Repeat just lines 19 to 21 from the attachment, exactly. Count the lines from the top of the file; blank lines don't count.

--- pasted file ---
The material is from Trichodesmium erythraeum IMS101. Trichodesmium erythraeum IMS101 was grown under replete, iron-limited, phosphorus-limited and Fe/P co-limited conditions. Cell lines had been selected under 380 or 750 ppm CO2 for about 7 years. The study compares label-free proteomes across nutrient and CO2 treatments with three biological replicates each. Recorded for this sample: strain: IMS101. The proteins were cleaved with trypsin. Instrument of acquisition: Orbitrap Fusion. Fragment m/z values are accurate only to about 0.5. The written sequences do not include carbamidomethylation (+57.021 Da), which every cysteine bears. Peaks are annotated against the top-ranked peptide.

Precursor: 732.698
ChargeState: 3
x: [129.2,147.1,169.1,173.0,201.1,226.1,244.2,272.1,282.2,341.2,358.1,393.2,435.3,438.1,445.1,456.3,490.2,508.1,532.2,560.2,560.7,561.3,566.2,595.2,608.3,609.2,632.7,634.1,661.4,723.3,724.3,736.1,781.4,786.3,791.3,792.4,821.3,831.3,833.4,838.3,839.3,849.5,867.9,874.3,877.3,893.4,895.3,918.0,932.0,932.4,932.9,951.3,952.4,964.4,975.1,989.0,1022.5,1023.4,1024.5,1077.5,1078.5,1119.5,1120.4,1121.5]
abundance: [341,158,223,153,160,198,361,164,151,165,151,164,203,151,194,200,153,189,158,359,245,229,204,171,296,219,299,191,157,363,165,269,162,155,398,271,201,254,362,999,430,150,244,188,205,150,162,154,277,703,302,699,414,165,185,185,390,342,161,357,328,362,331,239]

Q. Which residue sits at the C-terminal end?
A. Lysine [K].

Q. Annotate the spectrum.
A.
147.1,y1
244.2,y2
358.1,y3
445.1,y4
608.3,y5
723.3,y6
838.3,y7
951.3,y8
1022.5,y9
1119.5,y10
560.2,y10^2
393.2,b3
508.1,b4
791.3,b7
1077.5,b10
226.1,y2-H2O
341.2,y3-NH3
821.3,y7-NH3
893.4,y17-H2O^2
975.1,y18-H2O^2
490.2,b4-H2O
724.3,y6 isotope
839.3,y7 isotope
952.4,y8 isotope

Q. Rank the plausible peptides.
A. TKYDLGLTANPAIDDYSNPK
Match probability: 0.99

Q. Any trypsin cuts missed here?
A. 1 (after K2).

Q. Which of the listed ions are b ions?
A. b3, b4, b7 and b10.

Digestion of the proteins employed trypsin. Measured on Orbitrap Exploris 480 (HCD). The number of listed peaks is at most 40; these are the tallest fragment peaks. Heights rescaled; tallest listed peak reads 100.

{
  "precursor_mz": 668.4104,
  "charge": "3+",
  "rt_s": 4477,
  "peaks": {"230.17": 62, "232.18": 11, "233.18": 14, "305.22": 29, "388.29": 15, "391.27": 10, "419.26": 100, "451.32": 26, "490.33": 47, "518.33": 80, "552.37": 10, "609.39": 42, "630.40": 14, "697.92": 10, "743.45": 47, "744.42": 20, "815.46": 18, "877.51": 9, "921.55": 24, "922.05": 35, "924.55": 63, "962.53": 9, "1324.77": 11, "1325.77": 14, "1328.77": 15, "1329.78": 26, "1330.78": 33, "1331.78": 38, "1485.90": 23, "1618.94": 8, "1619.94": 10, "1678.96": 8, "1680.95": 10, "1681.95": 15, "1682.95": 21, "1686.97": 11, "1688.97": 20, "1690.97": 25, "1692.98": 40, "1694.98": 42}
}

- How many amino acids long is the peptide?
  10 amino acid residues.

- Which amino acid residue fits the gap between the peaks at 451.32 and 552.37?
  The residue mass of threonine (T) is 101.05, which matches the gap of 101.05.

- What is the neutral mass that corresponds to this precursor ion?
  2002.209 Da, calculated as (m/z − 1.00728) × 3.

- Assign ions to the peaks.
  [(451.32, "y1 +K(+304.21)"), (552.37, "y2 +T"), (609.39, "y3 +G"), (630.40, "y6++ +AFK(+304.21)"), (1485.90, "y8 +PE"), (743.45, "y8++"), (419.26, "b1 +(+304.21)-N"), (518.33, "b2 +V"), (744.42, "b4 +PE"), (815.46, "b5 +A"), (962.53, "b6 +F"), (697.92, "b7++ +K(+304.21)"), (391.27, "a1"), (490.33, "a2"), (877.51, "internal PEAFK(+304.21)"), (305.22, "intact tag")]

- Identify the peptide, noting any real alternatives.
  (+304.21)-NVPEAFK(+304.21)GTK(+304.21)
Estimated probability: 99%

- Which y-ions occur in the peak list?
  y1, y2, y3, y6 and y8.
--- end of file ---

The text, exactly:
1119.5,y10
560.2,y10^2
393.2,b3